American Thoracic Society International Conference

American Thoracic Society International Conference

Source:

Gondalia R, et al. Innovations and updates in the study and management of COPD. Presented at: American Thoracic Society International Conference; May 14-19, 2021 (virtual meeting).

Disclosures: Healio could not confirm relevant financial disclosures at the time of publication.
May 18, 2021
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Morning use of daily controller medications for asthma, COPD linked with higher adherence

Source:

Gondalia R, et al. Innovations and updates in the study and management of COPD. Presented at: American Thoracic Society International Conference; May 14-19, 2021 (virtual meeting).

Disclosures: Healio could not confirm relevant financial disclosures at the time of publication.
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Morning use of once-daily controller medications for asthma and COPD was common and associated with higher adherence than afternoon and evening use, according to results presented at the American Thoracic Society International Conference.

Leanne Kaye, PhD, MPH, RD, senior behavioral scientist at ResMed, and colleagues conducted an analysis of 3,455 participants enrolled in Propeller Health, an FDA-cleared digital platform with an electronic sensor that passively tracks date and time of inhaler use, from 2016 to 2019. All participants had self-reported asthma or COPD, were using at least one controller inhaler plus the electronic sensor and the first 90 days of data were available for analysis.

Asthma inhaler held by woman
Source: Adobe Stock.

Participants were categorized as regular a.m. (midnight to 11:59 am) or p.m. (noon to 11:59 p.m.) users based on the maximum number of controller medication uses during each period.

In the cohort, 2,108 (61%) participants had asthma (mean age, 41.4 years; mean medication adherence, 60.1%) and 1,347 (39%) participants had COPD (mean age, 62 years; mean medication adherence, 75%).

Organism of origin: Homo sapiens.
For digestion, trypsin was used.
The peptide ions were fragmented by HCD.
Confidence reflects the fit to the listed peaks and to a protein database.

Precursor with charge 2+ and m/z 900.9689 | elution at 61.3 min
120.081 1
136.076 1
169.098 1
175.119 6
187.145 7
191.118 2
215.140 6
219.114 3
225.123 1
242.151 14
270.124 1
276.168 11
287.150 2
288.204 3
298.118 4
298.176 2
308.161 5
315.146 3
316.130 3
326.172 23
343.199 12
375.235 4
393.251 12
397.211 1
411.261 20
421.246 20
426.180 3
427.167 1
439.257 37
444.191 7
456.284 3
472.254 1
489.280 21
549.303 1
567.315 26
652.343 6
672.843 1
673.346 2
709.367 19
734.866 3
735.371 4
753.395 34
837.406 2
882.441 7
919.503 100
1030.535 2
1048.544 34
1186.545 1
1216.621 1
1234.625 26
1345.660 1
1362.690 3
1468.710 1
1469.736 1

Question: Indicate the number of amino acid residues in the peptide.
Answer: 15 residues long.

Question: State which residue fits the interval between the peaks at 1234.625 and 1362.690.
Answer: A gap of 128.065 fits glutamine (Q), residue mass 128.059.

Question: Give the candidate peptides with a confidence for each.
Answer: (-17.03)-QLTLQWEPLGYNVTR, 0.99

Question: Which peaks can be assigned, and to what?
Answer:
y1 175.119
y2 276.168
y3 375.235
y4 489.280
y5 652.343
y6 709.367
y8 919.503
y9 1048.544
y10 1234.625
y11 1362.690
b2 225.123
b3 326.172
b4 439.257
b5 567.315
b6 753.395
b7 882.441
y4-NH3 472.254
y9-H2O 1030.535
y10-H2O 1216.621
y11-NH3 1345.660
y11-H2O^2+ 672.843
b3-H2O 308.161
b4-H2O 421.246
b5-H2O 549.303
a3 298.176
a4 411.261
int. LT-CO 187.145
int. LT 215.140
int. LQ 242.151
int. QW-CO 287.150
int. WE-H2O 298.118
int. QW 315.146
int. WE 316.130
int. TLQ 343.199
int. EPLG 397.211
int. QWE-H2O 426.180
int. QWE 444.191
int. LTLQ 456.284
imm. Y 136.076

The most common time of controller medication use was during the morning, in 68% of participants with asthma and 79% with COPD. Peak morning medication controller use was approximately 7 a.m. for those with asthma and 9 a.m. for those with COPD, according to the presentation.

There were no clear peaks in controller medication use during afternoon and evening hours for patients with COPD. For those with asthma, peak afternoon and evening hours were from 7 p.m. to 10 p.m.

Researchers observed significantly higher controller medication adherence among participants with asthma (62.5% vs. 54.5%) and/or COPD (77.6% vs. 64.7%) who used their medications during morning hours compared with afternoon and evening hours (P < .001 for all).

The absolute adherence was 6% lower among patients with asthma and 13% lower among patients with COPD who used their inhalers during afternoon and evening hours compared with those who used their inhalers during morning hours.

“Morning use yielded higher adherence and may be recommended,” Kaye said. “Shared decision-making should be considered when scheduling time of controller use.”

Reference:

Gondalia R, et al. Am J Respir Crit Care Med. 2021;doi:10.1164/ajrccm-conference.203.1.